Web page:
“All the symptoms were exactly the same as what we read in the literature,” said Wayne Anderson, who represents Staff Sgt. Georg-Andreas Pogany.

    “What really surprises me is that no one in the unit recognized the symptoms and tried to do anything about it,” he said.

    The charges have been reduced to dereliction of duty. But the soldier and his lawyer say he is innocent of wrongdoing.

    Pogany, 32, was on his second day of duty in Iraq and his third dose of mefloquine when he suffered panic attacks.

    Mefloquine, taken by soldiers deployed to places like Afghanistan and the Middle East, has been said to cause a host of adverse physical and psychiatric reactions.

    Also known by its brand name Lariam, the drug was called into question in a series of domestic killings involving soldiers at Fort Bragg, N.C., in the summer of 2002. Ultimately, Army investigators concluded it did not contribute to the homicides, but controversy remains over the military’s use of the drug.

    Sen. Dianne Feinstein, D-Calif., recently wrote to Defense Secretary Donald Rumsfeld to ask that the Defense Department “consider revising the department’s policies” on prescriptions of Lariam, based on complaints from constitutents and “growing evidence” about its “dangerous side effects.”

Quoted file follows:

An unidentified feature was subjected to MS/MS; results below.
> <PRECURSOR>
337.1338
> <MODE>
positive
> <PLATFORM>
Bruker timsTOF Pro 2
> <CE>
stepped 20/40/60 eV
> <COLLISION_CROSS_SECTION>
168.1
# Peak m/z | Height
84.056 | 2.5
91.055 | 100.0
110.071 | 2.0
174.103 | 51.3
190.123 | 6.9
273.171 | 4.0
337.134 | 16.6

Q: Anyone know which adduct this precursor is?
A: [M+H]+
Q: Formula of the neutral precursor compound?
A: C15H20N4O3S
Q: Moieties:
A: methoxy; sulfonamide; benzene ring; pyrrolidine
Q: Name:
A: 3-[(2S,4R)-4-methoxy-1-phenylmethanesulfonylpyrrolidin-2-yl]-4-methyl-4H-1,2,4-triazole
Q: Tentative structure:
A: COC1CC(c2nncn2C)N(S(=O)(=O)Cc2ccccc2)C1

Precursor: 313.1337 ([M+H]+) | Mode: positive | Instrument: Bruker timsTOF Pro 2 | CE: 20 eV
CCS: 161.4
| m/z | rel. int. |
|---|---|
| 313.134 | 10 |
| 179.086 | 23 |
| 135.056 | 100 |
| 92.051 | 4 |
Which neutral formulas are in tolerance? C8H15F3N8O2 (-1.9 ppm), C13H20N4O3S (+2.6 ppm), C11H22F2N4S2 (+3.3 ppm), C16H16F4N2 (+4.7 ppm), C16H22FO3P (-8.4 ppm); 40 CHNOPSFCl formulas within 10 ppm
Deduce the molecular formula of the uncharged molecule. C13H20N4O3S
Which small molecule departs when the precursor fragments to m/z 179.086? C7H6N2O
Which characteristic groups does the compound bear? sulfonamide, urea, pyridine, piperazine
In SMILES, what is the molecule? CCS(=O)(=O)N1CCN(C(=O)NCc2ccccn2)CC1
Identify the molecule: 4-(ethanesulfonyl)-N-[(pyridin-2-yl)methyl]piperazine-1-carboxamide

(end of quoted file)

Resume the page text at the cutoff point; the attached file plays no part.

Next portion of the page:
literature provided by Lariam’s manufacturer, Hoffman-La Roche, says side effects include nausea, vomiting, diarrhea, abdominal pain, dizziness, headache and sleep disorders. Those who take the drug also have reported adverse psychiatric and emotional effects, including panic attacks, anxiety, paranoia, depression, hallucinations and psychotic behavior, the literature states.

    Pogany, an interrogator who was attached to a group of Special Forces soldiers from Fort Carson, Colo., said he experienced many of those symptoms the day after his arrival in Iraq.

    He said that hours after seeing the mutilated body of an Iraqi, he suffered anxiety and headaches and couldn’t stop shaking and vomiting. When his condition failed to improve, he went to his superiors for help, but they told him to go away or face being sent home, he said.

    After a couple of days, he said, his superiors took him to a base where he referred himself to a psychologist. The psychologist’s report diagnosed him as having symptoms consistent with combat stress.

    Pogany said he never turned down a mission, yet two days later was sent back to Fort Carson, Colo., where he was charged with cowardice, a serious crime not prosecuted since the Vietnam War.

    With the exception of a Nov. 6 press release announcing the reduction of charges, the Army has refused to comment on the case. A court date hasn’t been set for the latest charge, but the Army has 120 days from Nov. 6 to decide whether to prosecute.

    Laura Bailey covers the Army.

    http://www.marinecorpstimes.com/stor...ER-2425422.php

    Sempers,

    Roger